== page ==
Women take birth control for a variety of reasons. The primary reason is to prevent pregnancy, but there are also many health conditions that are treated with oral and other types of contraceptives. Most women get their birth control from their reproductive health care provider, but women can also get birth control from other types of doctors and specialists.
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Gynecologists and Obstetricians
Gynecologists and obstetricians are doctors who specialize in reproductive health and pregnancy. These are the doctors who most often prescribe birth control. It's usually prescribed in conjunction with a pelvic exam, pap test and breast exam as part of a woman's yearly reproductive health checkup. Gynecologists and obstetricians usually work in their own offices, but also have offices in hospitals and clinics, such as Planned Parenthood. They may prescribe birth control for pregnancy prevention, but they may also prescribe it to treat other conditions, like endometriosis, polycystic ovarian syndrome, hormone imbalances or irregular, painful periods.
Dermatologists are doctors who specialize in skin care and conditions. Because birth control is commonly prescribed as an acne treatment, many women, especially teen girls, get their birth control from their dermatologist. Some dermatologists may prescribe an initial course of birth control, then recommend that women switch to their gynecologists to get a pelvic exam and continue with their birth control regimen.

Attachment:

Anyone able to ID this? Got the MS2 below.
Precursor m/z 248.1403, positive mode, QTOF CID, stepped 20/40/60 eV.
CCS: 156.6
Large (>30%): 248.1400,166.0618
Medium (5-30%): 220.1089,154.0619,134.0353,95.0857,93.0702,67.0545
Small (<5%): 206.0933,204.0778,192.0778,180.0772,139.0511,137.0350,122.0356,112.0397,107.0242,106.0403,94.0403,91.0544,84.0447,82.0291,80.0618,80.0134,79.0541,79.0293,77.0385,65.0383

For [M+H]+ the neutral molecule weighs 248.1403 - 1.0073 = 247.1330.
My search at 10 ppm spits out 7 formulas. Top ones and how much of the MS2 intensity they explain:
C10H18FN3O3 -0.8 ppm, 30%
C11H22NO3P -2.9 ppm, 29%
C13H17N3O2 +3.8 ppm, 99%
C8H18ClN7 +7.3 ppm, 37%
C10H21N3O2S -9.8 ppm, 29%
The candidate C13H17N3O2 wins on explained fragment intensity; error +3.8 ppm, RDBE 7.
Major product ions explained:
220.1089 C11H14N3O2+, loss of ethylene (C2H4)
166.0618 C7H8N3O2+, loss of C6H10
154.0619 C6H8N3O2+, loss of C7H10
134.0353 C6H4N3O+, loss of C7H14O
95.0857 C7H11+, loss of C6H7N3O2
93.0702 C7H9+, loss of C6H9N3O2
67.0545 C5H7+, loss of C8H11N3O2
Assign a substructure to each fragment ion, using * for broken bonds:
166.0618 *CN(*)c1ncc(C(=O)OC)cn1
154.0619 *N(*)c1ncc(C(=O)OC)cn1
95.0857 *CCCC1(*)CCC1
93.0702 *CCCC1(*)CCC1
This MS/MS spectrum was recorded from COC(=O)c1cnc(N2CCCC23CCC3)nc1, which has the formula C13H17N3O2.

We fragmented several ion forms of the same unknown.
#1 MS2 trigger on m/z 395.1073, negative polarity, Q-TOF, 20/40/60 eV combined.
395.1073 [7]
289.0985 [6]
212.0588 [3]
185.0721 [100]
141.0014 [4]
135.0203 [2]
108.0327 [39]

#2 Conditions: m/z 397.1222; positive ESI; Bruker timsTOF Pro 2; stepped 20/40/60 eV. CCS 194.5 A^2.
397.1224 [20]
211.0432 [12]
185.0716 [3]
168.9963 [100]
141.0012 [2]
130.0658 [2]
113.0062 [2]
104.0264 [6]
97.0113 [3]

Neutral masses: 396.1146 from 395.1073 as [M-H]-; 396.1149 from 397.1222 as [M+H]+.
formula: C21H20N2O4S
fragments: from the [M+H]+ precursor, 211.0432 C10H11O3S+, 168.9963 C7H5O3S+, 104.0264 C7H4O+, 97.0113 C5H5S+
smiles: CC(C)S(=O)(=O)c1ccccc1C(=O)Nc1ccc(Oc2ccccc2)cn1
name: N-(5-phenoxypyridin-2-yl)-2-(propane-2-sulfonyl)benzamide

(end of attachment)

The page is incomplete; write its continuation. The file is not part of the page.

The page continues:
Pediatricians often prescribe birth control to teens because they have established relationships with them. They can prescribe birth control for a variety of reasons, ranging from contraception to acne, to health conditions, just like other types of doctors. Teens often feel comfortable talking to their pediatricians about health concerns and begin their reproductive health care there.
Your regular doctor can often do double duty, providing your general medical needs as well as your gynecological needs. If your family doctor doesn't do pelvic exams, she can still prescribe you birth control on a regular or temporary basis, though she's likely to insist you see a gynecologist at some point for your routine pelvic exam.